For Porsche aficionados, the 911 Carrera T should tick an awful lot of boxes. For starters, it's a 911, which always plays well with the enthusiasts, but it's much more than that. It's a stripped-out, lightened version of the 'basic' Carrera featuring a manual gearbox to provide arguably the purest distillation of the current-generation 911. The question is, will it appeal to the Porsche die-hards, or is it just another complication in the already complicated 911 range?
In the metal
Put simply, the Carrera T is a stock 911 with a manual gearbox and a couple of performance-orientated options, all designed to help create "one of the purest 911 driving experiences." Those are Porsche's words, by the way, not our own.
Chief among the upgrades is the Porsche Active Suspension Management (PASM) sports suspension system that lowers the car by 10mm and allows the driver to adjust the damping to suit the road conditions. We realise 10mm doesn't sound like much - and indeed it isn't much - but it's enough to give the T a slightly more aggressive stance than the standard car.
Other additions help with the subtle-yet-sporty design upgrade, too. There are Titanium Grey alloy wheels measuring 20 inches at the front and 21 inches at the rear, and the grey theme continues with the Agate Grey exterior mirrors, the grey door logos and the trim strips on the rear grille. The sports exhaust system's tailpipes are finished in high-gloss black, too.
Even more subtle, and an indication of Porsche's dedication to performance, the standard car's glass is replaced with lighter panes. Reducing weight is key to the T's character, and nowhere is that more evident than inside, where the rear seats have been stripped out altogether. There's a GT sports steering wheel, too, and beneath all the interior trim panels you'll find most of the standard car's soundproofing has been ripped out.
But while the Carrera T is 35kg lighter than the standard 911 Carrera, it's no stripped-out sports car. You still get part-leather upholstery, climate control and a touchscreen, as well as a digital instrument display and heated seats. Our test car even came with a Bose sound system.
In truth, the basic 911 isn't that spectacularly equipped for a car of its price, but the T matches or beats it in every area, and a few options are all that's needed to make it an easy car to live with.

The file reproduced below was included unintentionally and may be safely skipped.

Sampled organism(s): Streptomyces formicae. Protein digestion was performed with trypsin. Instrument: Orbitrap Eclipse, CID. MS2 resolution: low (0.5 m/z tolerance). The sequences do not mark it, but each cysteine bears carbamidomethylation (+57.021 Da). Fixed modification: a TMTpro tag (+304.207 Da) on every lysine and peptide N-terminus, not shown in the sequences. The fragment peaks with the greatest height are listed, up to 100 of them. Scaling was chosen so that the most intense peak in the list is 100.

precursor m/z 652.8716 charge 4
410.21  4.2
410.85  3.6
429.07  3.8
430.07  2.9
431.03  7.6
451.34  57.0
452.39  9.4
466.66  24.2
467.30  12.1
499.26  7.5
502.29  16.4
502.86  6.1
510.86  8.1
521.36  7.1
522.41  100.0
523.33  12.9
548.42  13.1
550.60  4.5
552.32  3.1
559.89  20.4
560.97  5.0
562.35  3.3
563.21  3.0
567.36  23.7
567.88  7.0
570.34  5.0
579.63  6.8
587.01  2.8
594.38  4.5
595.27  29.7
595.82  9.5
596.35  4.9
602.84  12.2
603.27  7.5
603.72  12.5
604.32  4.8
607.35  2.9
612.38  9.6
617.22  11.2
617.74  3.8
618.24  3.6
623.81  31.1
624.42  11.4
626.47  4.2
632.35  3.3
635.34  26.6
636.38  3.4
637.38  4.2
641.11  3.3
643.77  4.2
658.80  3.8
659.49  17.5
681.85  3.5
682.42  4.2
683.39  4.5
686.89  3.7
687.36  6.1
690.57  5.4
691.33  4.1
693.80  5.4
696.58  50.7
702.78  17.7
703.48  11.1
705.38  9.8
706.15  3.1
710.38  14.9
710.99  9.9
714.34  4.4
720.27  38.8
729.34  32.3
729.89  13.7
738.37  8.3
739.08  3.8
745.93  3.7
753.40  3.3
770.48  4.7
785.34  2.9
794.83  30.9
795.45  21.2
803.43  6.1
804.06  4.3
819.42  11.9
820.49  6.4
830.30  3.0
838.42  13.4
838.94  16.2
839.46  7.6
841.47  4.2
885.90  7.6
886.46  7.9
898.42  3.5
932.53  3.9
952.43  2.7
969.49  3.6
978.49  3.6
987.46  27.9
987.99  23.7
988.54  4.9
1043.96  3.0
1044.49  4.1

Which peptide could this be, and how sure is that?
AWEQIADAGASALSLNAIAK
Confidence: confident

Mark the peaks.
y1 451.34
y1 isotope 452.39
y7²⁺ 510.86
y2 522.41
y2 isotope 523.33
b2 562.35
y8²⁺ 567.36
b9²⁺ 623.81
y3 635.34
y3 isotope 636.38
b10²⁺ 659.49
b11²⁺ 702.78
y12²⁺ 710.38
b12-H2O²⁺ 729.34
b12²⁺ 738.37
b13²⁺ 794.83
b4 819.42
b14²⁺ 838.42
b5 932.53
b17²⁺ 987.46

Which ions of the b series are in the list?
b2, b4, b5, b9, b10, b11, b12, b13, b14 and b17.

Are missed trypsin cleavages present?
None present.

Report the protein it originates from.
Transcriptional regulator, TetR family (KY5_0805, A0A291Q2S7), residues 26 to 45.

Perhaps more of a concern, then, is the blandness of the 911's cabin. The touchscreen and instrument displays are both great, with excellent functionality and sharp graphics, but it's the darkness of the upholstery, the dashboard trim and the door cards that makes the 911 feel a little cheap compared with everything else. In particular, the black plastic door handles look a little bargain basement, although they feel great under your fingers, and they work beautifully. Again, though, a few choice options will lift the mood noticeably.
Do that, and the 911's quality shines through, with a cabin that's of impeccable quality in almost every area. Every button, every knob and every panel feels solid and robust, and the materials generally feel very upmarket and expensive, even if they don't always look that way.
Space is pretty good, too, even though the Carrera T makes do without the versatility provided by the standard car's two occasional rear seats. They might never have been big enough for adults, but they were fine for children, particularly if those in the front seats weren't especially tall. In the T, however, the space has been given over to cargo capacity, offering a 264-litre luggage space behind the two front seats. It isn't huge, but it's a useful supplement for the 132-litre 'frunk' under what would be the bonnet were the engine not at the back.
With lightness very much at the forefront of Porsche's thinking for the Carrera T, some of the mechanical tweaks feel like obvious decisions. For example, the switch to a manual gearbox, which is not available on the basic Carrera, has shaved tens of kilos from the kerb weight, and it'll be a welcome addition for the purists, too. After all, a lightweight, rear-drive, manual 911 is everything they dream of...